Two years later and I was starting to feel ‘played out’. Looking for a change of direction I auditioned for the new jazz program at the Queensland Conservatorium of Music and was successful, and so began my first academic study of the guitar and music after 10 years of professional playing. I majored in improvisation and arranging.  

Clyde 04
Clyde and Ann Marie

As with any major career decision, there were pros and cons: the study was wonderful and mind-opening and I got to lead a settled life (apartment, cat, cupboard, washing machine, and see more of my daughter Ann Marie), but there were touring opportunities in Sydney that I had to say no to.   

After graduating I secured a job as a guitar teacher for a private college in Brisbane. The years 1987-1995 were a blur. I was teaching like a demon (70 students a week in every style from classical to jazz and heavy metal) and playing in Midas Touch, followed by Maiden Voyage, Alphabet, Test Pattern and other  covers bands. Midas Touch was a regular support band for Rusty and The Ayres Rockettes which featured a young Keith Urban on lead guitar. I was always impressed with Keith’s work ethic. In addition to being a nice bloke, he would arrive early and very diligently go about attending to his sound and work station. Maiden Voyage was a brilliant covers band with a very good lead singer. We were a circuit band touring year-round in six week stints from Cairns to Lismore. We had Boom Crash Opera supporting us at The Playroom on the Gold Coast once and we also did gigs with Paul Kelly, The Machinations and others. In those days the circuit could make your career; there was only about 6-8 bands doing it, it was highly competitive.  

I could see the music industry was changing. Every band and agent wanted to be the next big thing. Musicians were prepared to believe anything just to step out on a stage. The days of working hard and playing 5-6 nights a week for a reasonable wage were disappearing. I was happily teaching, writing and playing the occasional recording session and gig.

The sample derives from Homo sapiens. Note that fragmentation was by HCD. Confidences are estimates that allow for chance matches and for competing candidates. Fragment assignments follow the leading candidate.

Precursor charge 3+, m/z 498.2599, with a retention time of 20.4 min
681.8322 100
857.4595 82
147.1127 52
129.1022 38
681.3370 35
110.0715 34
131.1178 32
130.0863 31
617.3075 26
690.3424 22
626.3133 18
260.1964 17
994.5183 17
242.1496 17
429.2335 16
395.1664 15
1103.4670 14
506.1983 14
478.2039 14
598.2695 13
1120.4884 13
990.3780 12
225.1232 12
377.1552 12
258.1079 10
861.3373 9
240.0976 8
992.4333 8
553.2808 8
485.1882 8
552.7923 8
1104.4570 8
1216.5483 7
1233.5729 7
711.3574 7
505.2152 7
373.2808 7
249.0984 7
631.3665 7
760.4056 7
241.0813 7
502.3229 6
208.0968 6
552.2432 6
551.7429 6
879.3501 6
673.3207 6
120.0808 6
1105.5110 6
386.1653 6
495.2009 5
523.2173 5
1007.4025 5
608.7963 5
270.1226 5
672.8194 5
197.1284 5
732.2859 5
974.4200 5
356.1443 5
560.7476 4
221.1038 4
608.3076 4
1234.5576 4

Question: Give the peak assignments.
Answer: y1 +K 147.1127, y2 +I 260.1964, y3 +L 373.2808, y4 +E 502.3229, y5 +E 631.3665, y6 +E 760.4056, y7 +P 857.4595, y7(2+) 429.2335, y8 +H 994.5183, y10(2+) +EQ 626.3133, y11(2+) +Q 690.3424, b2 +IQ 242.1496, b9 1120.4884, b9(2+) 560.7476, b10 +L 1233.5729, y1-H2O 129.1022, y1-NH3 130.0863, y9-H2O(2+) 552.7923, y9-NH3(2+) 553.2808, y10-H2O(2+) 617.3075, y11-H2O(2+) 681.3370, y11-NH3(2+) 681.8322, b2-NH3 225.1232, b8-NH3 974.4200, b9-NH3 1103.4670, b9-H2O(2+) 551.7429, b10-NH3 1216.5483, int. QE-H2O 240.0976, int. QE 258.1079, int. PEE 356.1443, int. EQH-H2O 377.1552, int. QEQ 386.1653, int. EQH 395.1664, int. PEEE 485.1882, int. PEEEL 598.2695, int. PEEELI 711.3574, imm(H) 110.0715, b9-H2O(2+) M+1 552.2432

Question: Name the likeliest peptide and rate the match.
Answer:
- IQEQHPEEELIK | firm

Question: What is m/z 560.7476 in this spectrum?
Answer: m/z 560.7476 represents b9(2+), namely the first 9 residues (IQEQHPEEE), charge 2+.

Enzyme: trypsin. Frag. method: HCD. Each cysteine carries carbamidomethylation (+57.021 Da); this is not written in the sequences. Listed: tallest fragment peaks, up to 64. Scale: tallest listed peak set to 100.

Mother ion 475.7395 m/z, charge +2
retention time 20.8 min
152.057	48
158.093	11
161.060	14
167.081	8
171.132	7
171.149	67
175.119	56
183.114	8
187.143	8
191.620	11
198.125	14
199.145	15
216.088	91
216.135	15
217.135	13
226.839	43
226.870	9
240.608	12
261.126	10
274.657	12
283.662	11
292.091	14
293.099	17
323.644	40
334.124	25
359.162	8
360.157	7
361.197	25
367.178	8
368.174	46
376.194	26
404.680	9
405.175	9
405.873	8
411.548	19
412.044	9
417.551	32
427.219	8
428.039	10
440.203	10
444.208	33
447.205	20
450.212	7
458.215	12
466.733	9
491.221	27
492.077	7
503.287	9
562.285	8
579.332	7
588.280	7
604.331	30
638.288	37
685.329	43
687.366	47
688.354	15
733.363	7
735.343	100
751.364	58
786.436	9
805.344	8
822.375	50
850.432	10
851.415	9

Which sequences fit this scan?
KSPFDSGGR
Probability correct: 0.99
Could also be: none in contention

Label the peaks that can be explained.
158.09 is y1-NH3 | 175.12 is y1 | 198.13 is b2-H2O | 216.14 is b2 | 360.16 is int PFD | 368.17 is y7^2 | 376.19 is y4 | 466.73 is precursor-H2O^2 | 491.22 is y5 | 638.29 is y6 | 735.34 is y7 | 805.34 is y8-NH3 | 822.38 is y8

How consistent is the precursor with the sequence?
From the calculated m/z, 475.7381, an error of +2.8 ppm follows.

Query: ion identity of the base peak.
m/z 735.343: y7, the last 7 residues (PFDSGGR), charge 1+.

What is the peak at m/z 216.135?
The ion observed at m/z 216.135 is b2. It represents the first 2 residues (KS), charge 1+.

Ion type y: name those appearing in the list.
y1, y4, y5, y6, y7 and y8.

In 1996 despite my initial reservations, I joined an Elvis Presley show band which turned out to be a good decision as I met up with a talented bass player, Brad Wenham.  For a few years I had been listening to Frank Gambale, Alan Holdsworth, and Scott Henderson and developing my interest in progressive rock and jazz fusion. Now, with Brad on bass and Scott Dean on drums, I was free to investigate this further – my fusion band INDABA took flight and I was composing again.  INDABA’s first CD, ‘Something Serious’, was meant to be a demo to get work in Brisbane. However it jettisoned us beyond Brisbane to big gigs in Adelaide and Melbourne, airplay in Australia, Europe and the USA, with exceptional reviews from around the world. It also received distribution in Australia through Vorticity Music and in the USA through Abstract Logix Records.  

CLYDE 05 Indaba
INDABA: Clyde Schipke, Scott Dean, Brad Wenham

However at that point in our lives we were all ill equipped to being in a band as big as INDABA was about to become. It was like staring into the sun or holding a hot coal – you blink / drop it – and we did. It was one of life’s many lessons.  

INDABA taught me a lot about dealing with a marginalised musical genre. It also taught me there is a market for true art which goes beyond fads, celebrity and the cult of personality. Coinciding with this frenetic time in my life was the completion of a Bachelor of Arts in Sociology (UQ), black belt in karate, and a couple of overseas trips.  

For the last ten or so years, in addition to being a contemporary guitar examiner for the AMEB, running workshops for the Academy of Music and the Guitar Exchange, my main music focus has been teaching through my business, Navigator Music. I like seeing people have a lightbulb moment, or leaving a lesson being able to do something they thought they’d never be able to do. 

To anyone reading this biography – the music industry is a beast. Surviving even in its fringes is all about discipline and persistence. It’s about finding something you love to do and backing yourself all the way, knowing your boundaries and above all having the (clichéd) courage to follow your dreams. There will be mistakes and successes, highs and lows, fat years and lean years, good people and not-so-good people. It’s these invaluable life experiences that I draw on to underwrite the theory and the way I teach. If my hindsight can give my students better foresight then I am very glad!